One year of not blogging 15:54 on Friday

Today it’s not only Friday the 13th, but it’s been one year and one day since the previous post on this blog. Is my blog dead? You tell me.

For me 2011 was a year of focus. I wanted to and almost succeeded in having six months off to be with my family. I traveled to Italy and Spain for a total of seven weeks. I spent a lot of time at home. In the summer I drove 4700 km around Finland, visiting extended family and stopping in places we usually just drive by in hurry.

Most importantly, the time I was not working I tried to completely forget work and focus on other things. This came surprisingly easily to me. Conversely, when working, I tried to completely focus on the work at hand. I admit this was not as easy.

Focus is interesting. It’s a skill that can be practiced and learned. Focus is about control, limits and attention. Here are some of the things I did in 2011 to gain more focus:

  • I limited my information intake. I pretty much stopped reading blogs and twitter, and stopped clicking on links sent to me over email. I admit feeling a bit like missing out on something, but I trust the really important information will get to me.
  • I limited watching TV. I didn’t watch much TV before, but now I never open the TV myself. If someone else is watching, I get easily distracted into watching. So you could say I never choose to watch. :)
  • I limited work time. I try to leave work at 5pm at latest. It has been a bit too easy for me to slip from this decision, but I keep trying.
  • I limited the amount of work projects. I want to focus better on fewer projects. Learning to say NO to interesting work from good friends is really hard.
  • I try to limit the scope of work projects. I’d like to think I use my selfish reasons to motivate myself to make the projects I’m involved in more focused and effective. Sometimes it is difficult to push for focus without looking like I’m trying to take over the project. If I have not found a proper way to focus the project, I admit scaling back on my ambitions and going with the unfocused flow.
  • I took even tighter control of my finances. I’ve always been pretty careful with money, but now I plan and forecast up to 12 months in advance for both my company and my personal finances. With money my rule of thumb is “no surprises allowed”. Certainty reduces and at best completely removes stress about finances, freeing my attention up for more productive things.
  • In addition to long-term planning, I started planning my days quite carefully. I dump everything (and I mean everything) I need, want or intend to do in The Hit List. At the end of each day I go through the actions for tomorrow, creating a prioritized plan. This allows me to start the mornings focused on what’s important. I would say this works 90% of the time. On some mornings I just wander off and around noon I realize I haven’t yet started on the important stuff.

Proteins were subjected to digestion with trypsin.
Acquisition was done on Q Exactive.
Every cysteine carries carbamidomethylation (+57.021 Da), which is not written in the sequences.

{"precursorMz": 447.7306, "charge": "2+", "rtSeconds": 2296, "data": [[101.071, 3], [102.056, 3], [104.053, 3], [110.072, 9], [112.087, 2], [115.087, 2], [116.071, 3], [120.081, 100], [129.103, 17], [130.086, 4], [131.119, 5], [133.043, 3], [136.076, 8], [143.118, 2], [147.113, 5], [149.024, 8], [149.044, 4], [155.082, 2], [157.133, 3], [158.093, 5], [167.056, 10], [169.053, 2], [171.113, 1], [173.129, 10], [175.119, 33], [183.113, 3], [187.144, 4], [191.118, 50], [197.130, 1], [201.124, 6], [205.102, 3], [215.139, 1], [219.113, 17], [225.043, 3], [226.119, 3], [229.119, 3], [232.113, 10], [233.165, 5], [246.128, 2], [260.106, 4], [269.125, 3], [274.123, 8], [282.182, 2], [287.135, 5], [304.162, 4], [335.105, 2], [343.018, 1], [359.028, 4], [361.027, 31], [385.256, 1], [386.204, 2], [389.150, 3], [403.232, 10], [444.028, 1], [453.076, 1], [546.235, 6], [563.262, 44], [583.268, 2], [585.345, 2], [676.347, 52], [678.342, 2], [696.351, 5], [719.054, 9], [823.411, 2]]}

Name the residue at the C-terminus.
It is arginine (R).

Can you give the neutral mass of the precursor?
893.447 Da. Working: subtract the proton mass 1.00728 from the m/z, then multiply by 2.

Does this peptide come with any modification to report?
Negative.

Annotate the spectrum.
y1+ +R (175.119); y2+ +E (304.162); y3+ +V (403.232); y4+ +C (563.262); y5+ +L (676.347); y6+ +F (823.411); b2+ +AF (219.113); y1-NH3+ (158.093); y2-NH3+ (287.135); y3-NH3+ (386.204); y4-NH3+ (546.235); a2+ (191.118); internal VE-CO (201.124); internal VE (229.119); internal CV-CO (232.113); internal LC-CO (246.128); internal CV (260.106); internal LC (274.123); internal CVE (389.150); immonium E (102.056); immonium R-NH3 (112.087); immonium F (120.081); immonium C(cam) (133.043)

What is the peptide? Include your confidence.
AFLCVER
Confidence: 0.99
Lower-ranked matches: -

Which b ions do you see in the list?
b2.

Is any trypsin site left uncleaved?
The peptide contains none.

• As a side effect of keeping focus on my prioritized to-do list, I turned off automatic fetching of email. I now generally check email once or twice a day. First around lunch time, and then possibly later an hour before leaving work. This is a simple habit that I recommend for everyone.

This was not planned, but turns out that during all this focusing I limited my blogging to 1 post a year. I can think of several reasons for this:

  • I used to blog on my free time. I spend all my working time on the laptop, so now I’ve tried to live a little more and spend my free time doing stuff outside the confines of my MacBook screen. So, I’ve had less laptop time, and thus less time for blogging.
  • Facebook fully fulfills my need for online discussion and ego-boosting feedback, resulting in less motivation to blog. That’s how it is, despite the fact I think longer-form writing is a great way to think deeply.
  • I’ve set the bar for a good blog post pretty high. The problem is illustrated by a quote from Keijo Tahkokallio (freely translated from Finnish):
    Our expression is limited by the fear of revealing our ignorance, thus it is better to say nothing. We speak only when we’re sure we can say it so well that nobody has nothing to add to it. And so nothing gets added.

    I clearly remember the Grand One gala night in 2009 (I think), where talking to J-P Erkkola he told me your blog posts are always so thought out there’s nothing left to comment on.

  • And the last reason I can think of is this: while I have a ton of blog drafts ready, I always keep thinking “nah, this probably doesn’t interest my readers”. Pretty silly, I know. Especially for a blog that says “personal” in big blue letters in the header. Had I stuck to this reason, even this post would never have happened.

I have not made a decision to continue or stop blogging, and the beauty is I don’t have to make that decision. But I know for sure that if I do continue, I should do it more often, blog more quickly and more half-baked thoughts, and leave more room for discussion — and the level of deep thinking only discussions can provide.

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